SO THAT’S it for England’s rugby team until the small matter of playing France in Paris on the opening weekend of next year’s Six Nations.
The autumn international calendar this year is a bit of a mess with no clear definition to the fixture structure, but even allowing for what might happen in the remaining matches over the next fortnight, it seems as though England are currently in the best place as far as the home nations are concerned. Which, when you consider the make up of the team, is perhaps surprising.
The encouraging if ultimately abortive attempt to dethrone the All Blacks was a supreme example of the collective being more powerful than the individual.
After the dismissive way in which leading New Zealand commentators claimed not a single member of the England side would get within several country miles of an All Black jersey, the BBC team, on a long and winding journey from the Millennium Stadium to Murrayfield on Saturday spent much of the time debating how many of Stuart Lancaster’s team would get into the Welsh line up. Alex Corbisiero, if fit, in the front row, Courtney Lawes in the second and Owen Farrell at No10. There were a couple of votes for Mike Brown at full back instead of Leigh Halfpenny, but that was about it.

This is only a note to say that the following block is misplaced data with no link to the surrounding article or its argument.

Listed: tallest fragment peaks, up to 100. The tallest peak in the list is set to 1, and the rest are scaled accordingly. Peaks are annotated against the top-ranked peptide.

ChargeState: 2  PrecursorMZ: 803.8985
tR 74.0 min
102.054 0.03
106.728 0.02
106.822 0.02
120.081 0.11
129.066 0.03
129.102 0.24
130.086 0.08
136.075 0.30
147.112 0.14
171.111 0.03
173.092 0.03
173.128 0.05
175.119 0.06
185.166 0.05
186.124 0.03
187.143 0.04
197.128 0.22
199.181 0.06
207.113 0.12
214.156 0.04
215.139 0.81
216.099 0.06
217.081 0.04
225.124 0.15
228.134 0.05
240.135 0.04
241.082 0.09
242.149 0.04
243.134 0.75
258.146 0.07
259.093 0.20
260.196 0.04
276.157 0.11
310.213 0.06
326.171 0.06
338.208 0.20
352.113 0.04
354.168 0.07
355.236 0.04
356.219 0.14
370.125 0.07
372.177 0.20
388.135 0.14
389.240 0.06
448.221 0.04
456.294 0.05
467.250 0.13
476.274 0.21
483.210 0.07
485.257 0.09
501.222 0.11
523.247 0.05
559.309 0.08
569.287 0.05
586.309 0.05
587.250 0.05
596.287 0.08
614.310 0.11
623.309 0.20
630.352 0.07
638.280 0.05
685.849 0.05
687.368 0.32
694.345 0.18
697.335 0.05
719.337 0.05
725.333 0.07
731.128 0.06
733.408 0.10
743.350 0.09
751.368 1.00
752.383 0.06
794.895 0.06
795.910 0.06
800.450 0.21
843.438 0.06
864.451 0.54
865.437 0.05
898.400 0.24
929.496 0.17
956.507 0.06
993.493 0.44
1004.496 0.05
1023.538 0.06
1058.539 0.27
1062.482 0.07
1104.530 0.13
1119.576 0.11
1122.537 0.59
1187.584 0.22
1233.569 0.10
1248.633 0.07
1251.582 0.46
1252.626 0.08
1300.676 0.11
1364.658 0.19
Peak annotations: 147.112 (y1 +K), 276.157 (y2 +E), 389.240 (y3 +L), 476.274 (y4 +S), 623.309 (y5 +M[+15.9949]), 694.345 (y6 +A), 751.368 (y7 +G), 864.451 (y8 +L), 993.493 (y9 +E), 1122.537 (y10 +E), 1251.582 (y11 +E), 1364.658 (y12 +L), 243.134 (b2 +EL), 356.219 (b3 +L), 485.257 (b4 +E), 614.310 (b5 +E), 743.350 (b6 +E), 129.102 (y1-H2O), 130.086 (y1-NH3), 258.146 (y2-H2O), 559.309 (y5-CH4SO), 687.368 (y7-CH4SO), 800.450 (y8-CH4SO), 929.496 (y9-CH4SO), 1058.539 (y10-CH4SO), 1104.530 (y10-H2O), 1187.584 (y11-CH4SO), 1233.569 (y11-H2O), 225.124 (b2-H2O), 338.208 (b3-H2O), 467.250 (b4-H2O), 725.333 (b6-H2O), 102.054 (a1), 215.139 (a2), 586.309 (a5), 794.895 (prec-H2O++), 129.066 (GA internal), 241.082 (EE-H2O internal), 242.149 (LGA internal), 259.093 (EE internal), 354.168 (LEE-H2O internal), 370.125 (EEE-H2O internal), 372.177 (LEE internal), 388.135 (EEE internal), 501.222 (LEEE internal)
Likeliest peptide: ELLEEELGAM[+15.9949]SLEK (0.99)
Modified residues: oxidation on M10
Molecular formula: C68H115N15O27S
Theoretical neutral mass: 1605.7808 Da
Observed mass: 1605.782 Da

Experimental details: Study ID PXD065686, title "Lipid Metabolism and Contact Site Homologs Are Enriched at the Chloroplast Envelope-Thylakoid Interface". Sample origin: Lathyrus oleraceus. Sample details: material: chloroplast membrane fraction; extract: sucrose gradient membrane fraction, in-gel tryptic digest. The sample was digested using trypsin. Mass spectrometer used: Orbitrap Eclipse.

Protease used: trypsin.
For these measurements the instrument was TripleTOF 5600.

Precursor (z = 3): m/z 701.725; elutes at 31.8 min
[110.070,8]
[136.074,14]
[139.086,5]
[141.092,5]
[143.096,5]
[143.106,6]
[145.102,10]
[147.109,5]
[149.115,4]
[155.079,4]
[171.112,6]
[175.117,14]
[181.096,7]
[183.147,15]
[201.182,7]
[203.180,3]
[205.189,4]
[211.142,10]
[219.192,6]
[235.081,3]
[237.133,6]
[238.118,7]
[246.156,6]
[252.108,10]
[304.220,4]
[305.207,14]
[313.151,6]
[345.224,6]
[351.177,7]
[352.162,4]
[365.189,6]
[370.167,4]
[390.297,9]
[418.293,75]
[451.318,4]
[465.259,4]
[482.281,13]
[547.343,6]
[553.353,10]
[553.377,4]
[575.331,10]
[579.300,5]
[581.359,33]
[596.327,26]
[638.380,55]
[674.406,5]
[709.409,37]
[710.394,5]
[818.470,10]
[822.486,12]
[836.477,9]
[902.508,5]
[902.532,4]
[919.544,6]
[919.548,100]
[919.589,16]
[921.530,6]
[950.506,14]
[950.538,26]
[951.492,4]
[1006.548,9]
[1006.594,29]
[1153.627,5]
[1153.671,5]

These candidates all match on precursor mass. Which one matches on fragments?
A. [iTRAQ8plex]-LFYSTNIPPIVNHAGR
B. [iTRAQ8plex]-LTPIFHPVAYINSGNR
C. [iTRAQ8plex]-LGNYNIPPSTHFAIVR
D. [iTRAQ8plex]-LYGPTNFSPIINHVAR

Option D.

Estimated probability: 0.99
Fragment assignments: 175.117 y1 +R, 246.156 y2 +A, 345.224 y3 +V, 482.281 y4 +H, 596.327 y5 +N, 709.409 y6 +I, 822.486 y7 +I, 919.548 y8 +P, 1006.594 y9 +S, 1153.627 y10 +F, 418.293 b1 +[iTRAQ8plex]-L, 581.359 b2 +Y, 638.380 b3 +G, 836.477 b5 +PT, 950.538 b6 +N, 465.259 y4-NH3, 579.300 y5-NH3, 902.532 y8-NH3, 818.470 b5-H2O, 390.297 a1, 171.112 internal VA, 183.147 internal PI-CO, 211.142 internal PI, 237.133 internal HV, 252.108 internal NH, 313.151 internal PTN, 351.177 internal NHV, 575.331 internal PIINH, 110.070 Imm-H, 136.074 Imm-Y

The match between the two on a Sunday next March is already a mouth-watering thought.
Ten years ago, much was made about the team of 2003 being stacked with players who would make a world XV at that time. It’s not being disrespectful to the current side to say that English representation a decade on would be minimal, if not non-existent.
Yet there has been a sense in this autumn campaign, including that victory over Australia that looks better with each passing week, that this is a squad on an upward curve.
The idea of England mounting a serious challenge for the next World Cup seems a lot less absurd now than it did a month ago.